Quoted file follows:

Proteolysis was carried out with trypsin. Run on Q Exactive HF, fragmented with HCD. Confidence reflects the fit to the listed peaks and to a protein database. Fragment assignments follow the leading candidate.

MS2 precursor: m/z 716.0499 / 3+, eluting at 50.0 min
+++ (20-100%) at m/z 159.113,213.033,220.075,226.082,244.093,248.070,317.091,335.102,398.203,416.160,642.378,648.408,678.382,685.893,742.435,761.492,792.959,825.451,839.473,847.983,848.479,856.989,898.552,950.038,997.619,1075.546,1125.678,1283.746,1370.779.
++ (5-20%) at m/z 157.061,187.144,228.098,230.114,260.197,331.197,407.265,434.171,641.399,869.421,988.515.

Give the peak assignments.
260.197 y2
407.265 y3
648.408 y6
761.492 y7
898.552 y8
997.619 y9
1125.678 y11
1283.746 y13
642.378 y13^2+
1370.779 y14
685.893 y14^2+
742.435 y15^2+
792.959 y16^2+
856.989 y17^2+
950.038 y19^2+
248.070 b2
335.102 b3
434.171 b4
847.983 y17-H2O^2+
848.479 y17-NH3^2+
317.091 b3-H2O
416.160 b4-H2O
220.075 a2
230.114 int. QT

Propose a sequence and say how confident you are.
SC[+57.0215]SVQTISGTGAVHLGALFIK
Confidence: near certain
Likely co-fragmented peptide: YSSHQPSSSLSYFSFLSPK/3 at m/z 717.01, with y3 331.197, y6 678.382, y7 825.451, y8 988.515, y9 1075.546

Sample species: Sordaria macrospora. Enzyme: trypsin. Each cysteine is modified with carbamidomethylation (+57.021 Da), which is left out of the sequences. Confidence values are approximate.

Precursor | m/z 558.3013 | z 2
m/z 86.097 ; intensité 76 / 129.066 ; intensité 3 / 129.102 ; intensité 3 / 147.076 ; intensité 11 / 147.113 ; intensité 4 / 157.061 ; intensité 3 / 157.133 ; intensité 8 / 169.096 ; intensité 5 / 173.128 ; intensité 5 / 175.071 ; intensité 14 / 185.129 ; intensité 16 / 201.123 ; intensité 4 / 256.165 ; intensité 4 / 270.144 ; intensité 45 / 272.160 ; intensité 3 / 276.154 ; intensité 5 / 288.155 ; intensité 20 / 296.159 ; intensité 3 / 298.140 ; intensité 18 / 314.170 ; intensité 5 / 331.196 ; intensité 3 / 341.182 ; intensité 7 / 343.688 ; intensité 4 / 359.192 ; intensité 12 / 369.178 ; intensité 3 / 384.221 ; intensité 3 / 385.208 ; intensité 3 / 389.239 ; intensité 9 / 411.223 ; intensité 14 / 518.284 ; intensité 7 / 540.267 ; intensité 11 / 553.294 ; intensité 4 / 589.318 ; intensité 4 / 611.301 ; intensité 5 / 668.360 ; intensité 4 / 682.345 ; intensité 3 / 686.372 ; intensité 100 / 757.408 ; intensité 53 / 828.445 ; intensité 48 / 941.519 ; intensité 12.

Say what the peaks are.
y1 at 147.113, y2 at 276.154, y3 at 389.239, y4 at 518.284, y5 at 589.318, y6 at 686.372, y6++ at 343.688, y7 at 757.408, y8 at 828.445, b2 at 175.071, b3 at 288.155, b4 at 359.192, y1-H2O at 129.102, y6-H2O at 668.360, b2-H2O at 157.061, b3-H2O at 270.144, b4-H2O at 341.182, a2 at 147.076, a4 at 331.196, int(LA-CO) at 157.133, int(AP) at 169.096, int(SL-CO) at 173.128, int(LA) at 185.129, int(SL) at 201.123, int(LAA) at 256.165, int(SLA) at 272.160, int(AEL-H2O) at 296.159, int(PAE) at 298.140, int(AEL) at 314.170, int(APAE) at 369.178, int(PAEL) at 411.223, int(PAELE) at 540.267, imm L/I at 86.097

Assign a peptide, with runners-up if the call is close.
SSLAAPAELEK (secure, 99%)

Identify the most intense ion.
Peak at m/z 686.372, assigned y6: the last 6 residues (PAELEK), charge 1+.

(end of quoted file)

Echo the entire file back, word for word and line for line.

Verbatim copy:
Proteolysis was carried out with trypsin. Run on Q Exactive HF, fragmented with HCD. Confidence reflects the fit to the listed peaks and to a protein database. Fragment assignments follow the leading candidate.

MS2 precursor: m/z 716.0499 / 3+, eluting at 50.0 min
+++ (20-100%) at m/z 159.113,213.033,220.075,226.082,244.093,248.070,317.091,335.102,398.203,416.160,642.378,648.408,678.382,685.893,742.435,761.492,792.959,825.451,839.473,847.983,848.479,856.989,898.552,950.038,997.619,1075.546,1125.678,1283.746,1370.779.
++ (5-20%) at m/z 157.061,187.144,228.098,230.114,260.197,331.197,407.265,434.171,641.399,869.421,988.515.

Give the peak assignments.
260.197 y2
407.265 y3
648.408 y6
761.492 y7
898.552 y8
997.619 y9
1125.678 y11
1283.746 y13
642.378 y13^2+
1370.779 y14
685.893 y14^2+
742.435 y15^2+
792.959 y16^2+
856.989 y17^2+
950.038 y19^2+
248.070 b2
335.102 b3
434.171 b4
847.983 y17-H2O^2+
848.479 y17-NH3^2+
317.091 b3-H2O
416.160 b4-H2O
220.075 a2
230.114 int. QT

Propose a sequence and say how confident you are.
SC[+57.0215]SVQTISGTGAVHLGALFIK
Confidence: near certain
Likely co-fragmented peptide: YSSHQPSSSLSYFSFLSPK/3 at m/z 717.01, with y3 331.197, y6 678.382, y7 825.451, y8 988.515, y9 1075.546

Sample species: Sordaria macrospora. Enzyme: trypsin. Each cysteine is modified with carbamidomethylation (+57.021 Da), which is left out of the sequences. Confidence values are approximate.

Precursor | m/z 558.3013 | z 2
m/z 86.097 ; intensité 76 / 129.066 ; intensité 3 / 129.102 ; intensité 3 / 147.076 ; intensité 11 / 147.113 ; intensité 4 / 157.061 ; intensité 3 / 157.133 ; intensité 8 / 169.096 ; intensité 5 / 173.128 ; intensité 5 / 175.071 ; intensité 14 / 185.129 ; intensité 16 / 201.123 ; intensité 4 / 256.165 ; intensité 4 / 270.144 ; intensité 45 / 272.160 ; intensité 3 / 276.154 ; intensité 5 / 288.155 ; intensité 20 / 296.159 ; intensité 3 / 298.140 ; intensité 18 / 314.170 ; intensité 5 / 331.196 ; intensité 3 / 341.182 ; intensité 7 / 343.688 ; intensité 4 / 359.192 ; intensité 12 / 369.178 ; intensité 3 / 384.221 ; intensité 3 / 385.208 ; intensité 3 / 389.239 ; intensité 9 / 411.223 ; intensité 14 / 518.284 ; intensité 7 / 540.267 ; intensité 11 / 553.294 ; intensité 4 / 589.318 ; intensité 4 / 611.301 ; intensité 5 / 668.360 ; intensité 4 / 682.345 ; intensité 3 / 686.372 ; intensité 100 / 757.408 ; intensité 53 / 828.445 ; intensité 48 / 941.519 ; intensité 12.

Say what the peaks are.
y1 at 147.113, y2 at 276.154, y3 at 389.239, y4 at 518.284, y5 at 589.318, y6 at 686.372, y6++ at 343.688, y7 at 757.408, y8 at 828.445, b2 at 175.071, b3 at 288.155, b4 at 359.192, y1-H2O at 129.102, y6-H2O at 668.360, b2-H2O at 157.061, b3-H2O at 270.144, b4-H2O at 341.182, a2 at 147.076, a4 at 331.196, int(LA-CO) at 157.133, int(AP) at 169.096, int(SL-CO) at 173.128, int(LA) at 185.129, int(SL) at 201.123, int(LAA) at 256.165, int(SLA) at 272.160, int(AEL-H2O) at 296.159, int(PAE) at 298.140, int(AEL) at 314.170, int(APAE) at 369.178, int(PAEL) at 411.223, int(PAELE) at 540.267, imm L/I at 86.097

Assign a peptide, with runners-up if the call is close.
SSLAAPAELEK (secure, 99%)

Identify the most intense ion.
Peak at m/z 686.372, assigned y6: the last 6 residues (PAELEK), charge 1+.